There have been claims that Haneke is a sadist towards his audience, and he has even admitted to having a sense of aggression in many of his films. However, I think he is empathetic about violence, which is shown in the moments he chooses to draw out in Funny Games. People never die on-screen; like Benny’s Video, Haneke finds ways within the structure of movie-making to obscure these moments from us. We hear gunshot blasts, but we never see anyone die on camera. There is the moment just before and the moments after, but the director wants the victims to be given some dignity, so he hides the moment of their deaths.
Continuing along that line of honoring the victims, we have a scene around the halfway mark where characters react to a death in a single take shot. The camera is always on a wide shot, with vast space between the audience and characters. What lingers with you from these scenes are the anguished cries of these people as they come to the realization someone they loved with their whole heart is dead. Haneke knows he is manipulating his audience with these scenes, but he finds them more honest than popular media, which often doesn’t give space for grief in its violent narratives. How many times have we all seen movies where someone’s spouse is killed, and there is never a prolonged moment of grief. They might cry a little, but the filmmakers are very aware of “not bringing the mood down.” What are the long-term effects of not portraying grief more realistically in the media? Could that be why so many people become deeply uncomfortable in the presence of the grieving person, some even audaciously pushing that person to “get over it already.”?
Peter and Paul are not human beings. They are intended to be larger than life, totems of media. This is the archetypal comedy duo: Tom & Jerry, Beavis & Butthead, Laurel & Hardy. They exist in a light-hearted movie where their violence doesn’t affect them. On the other hand, the family lives in a dark drama so that, as a viewer, you are meant to feel a tonal dissonance when they are all together. Peter and Paul are characters you could drop a piano on, and they would emerge moments later, dusting themselves off. There is a grotesqueness to this duality, something that burrows under your skin, eliciting intense discomfort. Like Benny and the family in The Seventh Continent, there is no clear answer to “Why?” These two young men are doing it simply because they can and are curious to see how long it can go on.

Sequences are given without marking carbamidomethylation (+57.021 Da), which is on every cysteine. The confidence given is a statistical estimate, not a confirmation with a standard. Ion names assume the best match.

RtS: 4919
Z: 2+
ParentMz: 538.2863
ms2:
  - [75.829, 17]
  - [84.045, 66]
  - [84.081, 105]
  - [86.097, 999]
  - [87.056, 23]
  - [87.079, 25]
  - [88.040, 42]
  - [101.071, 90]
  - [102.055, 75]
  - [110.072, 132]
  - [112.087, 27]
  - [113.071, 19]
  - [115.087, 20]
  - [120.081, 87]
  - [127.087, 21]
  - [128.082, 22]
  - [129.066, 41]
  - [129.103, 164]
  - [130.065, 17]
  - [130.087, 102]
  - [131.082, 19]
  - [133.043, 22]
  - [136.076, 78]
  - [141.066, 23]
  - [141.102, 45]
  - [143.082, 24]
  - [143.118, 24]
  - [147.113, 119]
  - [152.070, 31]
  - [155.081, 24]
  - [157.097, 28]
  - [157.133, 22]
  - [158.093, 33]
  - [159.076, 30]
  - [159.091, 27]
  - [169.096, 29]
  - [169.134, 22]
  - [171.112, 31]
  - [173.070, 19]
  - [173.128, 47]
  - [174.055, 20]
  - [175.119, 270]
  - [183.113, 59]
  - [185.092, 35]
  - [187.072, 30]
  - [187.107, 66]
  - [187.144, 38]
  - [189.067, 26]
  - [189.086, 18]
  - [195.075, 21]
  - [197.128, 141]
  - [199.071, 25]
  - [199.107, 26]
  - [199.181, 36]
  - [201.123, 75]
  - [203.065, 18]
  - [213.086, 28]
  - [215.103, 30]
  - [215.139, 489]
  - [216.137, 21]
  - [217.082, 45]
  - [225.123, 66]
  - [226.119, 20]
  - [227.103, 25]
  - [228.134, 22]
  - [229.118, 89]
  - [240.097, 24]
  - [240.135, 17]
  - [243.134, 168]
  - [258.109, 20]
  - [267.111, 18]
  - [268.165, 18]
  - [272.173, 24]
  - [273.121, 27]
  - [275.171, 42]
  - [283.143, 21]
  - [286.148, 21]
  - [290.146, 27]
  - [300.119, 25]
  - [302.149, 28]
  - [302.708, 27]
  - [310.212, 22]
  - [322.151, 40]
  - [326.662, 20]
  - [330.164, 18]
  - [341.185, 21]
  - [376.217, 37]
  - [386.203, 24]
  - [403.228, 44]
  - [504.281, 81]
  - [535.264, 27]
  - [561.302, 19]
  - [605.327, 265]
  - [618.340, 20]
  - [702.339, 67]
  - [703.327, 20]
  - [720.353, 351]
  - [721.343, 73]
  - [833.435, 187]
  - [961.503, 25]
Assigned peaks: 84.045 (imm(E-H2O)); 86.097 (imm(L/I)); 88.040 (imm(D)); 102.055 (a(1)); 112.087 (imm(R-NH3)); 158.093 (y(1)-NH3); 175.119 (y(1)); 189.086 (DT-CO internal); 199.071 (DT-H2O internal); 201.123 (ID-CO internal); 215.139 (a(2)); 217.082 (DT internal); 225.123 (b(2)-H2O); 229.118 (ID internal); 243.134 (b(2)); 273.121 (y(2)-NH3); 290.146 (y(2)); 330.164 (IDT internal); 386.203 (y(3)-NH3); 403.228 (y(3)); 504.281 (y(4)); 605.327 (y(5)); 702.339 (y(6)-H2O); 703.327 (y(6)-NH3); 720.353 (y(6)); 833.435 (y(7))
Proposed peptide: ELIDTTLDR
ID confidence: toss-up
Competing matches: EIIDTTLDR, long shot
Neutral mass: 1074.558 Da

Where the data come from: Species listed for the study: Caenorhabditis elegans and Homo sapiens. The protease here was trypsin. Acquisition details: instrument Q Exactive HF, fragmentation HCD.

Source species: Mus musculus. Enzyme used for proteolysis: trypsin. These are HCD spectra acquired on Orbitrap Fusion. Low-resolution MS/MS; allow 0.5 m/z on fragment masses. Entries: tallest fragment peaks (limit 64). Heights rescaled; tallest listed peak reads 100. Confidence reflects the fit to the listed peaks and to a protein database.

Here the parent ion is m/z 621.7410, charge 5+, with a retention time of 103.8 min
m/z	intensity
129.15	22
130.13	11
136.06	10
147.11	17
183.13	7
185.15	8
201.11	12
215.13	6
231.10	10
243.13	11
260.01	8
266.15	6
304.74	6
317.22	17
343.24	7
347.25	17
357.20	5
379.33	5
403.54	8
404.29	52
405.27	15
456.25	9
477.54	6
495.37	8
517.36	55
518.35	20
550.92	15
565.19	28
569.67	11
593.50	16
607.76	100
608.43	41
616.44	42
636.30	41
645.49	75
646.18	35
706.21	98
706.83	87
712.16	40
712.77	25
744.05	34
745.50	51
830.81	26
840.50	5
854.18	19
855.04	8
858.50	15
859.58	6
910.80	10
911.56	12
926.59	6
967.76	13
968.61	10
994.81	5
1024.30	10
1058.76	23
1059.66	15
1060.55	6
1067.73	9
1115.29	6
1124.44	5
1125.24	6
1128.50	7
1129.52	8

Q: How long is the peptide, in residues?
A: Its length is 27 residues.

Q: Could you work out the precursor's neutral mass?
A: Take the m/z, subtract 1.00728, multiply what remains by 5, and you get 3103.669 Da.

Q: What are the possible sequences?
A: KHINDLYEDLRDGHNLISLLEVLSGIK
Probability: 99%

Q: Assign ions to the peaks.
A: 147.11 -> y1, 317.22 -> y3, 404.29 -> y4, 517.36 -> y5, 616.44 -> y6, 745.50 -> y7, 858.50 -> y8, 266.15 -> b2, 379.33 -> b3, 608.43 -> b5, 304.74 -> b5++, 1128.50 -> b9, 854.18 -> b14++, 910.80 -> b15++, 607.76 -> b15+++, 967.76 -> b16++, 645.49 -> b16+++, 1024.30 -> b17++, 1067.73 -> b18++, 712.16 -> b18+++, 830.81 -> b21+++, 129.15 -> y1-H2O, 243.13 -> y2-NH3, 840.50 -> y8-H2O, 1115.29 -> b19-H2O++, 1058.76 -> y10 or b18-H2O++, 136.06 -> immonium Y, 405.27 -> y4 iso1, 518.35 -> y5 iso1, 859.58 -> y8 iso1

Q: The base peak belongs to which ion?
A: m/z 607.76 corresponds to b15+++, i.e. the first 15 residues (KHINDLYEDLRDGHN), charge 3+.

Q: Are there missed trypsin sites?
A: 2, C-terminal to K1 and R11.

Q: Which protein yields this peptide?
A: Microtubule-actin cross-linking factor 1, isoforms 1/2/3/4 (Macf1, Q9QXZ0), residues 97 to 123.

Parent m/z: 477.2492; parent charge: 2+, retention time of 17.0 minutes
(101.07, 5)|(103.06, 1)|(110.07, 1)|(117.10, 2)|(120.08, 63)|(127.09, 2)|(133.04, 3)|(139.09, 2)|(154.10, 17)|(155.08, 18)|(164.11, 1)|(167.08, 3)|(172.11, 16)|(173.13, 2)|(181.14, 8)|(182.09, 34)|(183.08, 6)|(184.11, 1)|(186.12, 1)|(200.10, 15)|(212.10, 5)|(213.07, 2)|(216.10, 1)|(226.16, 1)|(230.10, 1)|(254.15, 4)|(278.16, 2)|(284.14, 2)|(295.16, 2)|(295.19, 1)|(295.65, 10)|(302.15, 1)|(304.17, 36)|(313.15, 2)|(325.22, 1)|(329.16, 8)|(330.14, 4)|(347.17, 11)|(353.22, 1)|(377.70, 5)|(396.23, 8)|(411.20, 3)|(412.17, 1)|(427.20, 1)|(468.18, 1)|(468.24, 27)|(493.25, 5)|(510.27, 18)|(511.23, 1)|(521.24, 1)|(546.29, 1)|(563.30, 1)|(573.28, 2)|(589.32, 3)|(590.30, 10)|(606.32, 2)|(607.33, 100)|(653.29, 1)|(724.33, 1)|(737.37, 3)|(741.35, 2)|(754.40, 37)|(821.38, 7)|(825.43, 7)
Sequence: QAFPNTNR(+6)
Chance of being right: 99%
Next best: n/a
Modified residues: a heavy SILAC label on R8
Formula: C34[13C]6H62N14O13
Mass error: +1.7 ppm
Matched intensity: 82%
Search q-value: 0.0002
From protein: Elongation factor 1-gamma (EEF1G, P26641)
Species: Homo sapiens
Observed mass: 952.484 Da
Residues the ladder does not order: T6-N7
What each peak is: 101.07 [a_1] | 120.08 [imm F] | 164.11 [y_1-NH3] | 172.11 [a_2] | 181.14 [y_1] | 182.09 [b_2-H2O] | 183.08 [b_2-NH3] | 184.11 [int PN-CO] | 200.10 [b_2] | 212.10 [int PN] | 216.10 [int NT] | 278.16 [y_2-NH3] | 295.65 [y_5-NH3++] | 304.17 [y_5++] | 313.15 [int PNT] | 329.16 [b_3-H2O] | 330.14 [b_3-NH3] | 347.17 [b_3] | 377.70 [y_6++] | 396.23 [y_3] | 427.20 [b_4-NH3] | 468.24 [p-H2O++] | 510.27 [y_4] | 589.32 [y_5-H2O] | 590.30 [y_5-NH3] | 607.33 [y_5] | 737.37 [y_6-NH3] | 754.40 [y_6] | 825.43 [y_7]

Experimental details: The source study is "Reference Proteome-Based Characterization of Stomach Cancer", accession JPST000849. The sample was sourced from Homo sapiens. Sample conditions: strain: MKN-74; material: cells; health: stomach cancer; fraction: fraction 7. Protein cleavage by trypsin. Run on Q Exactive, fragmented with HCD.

The pointlessness is the point. Haneke has deep concerns about the impacts of violent media on society. He thinks the constant urge to pen explanations for people’s sudden aggressive snaps in fiction does a disservice to the audience. By delivering hollow morality plays, studios find a loophole to moralize on how horrid these acts are while getting the audiences aroused from the depravity. Victims in real life rarely ever get a hold of the gun and shoot their assailants. In reality, most victims end up dead in situations like these, so presenting a home invasion in popular media as an event that can be “won” is more disturbing than anything Haneke would produce.
There are very divided views on Funny Games. Many critics and audiences view it as sadistic torture of the viewer. I love the film now more than when I first saw it because it engages with me. The movie these people expected was one where they would have left the theater feeling nothing. It would have laid out a well-tread formula of exploitation that provided a trite conclusion and asked the viewer nothing. The movie Haneke gives us does not allow for passive viewing.
You will feel something, even revulsion, and anger towards the filmmaker. But that is okay. The moment we stop feeling a good range of emotion from the media we view will signal a dark day for humanity, which may have come already. The moment we accept shallow reactionary vigilantism in the media without critique (also one that likely has come already), there will be even more significant problems happening in society. No matter how justified, violence is still trauma, and even someone defending themselves successfully from an attacker is scarred by having violence done to them and having to perform it on another. Haneke refuses to allow us to pass into apathy and insists we engage with the realities. Otherwise, we become something worse than cartoonish monsters.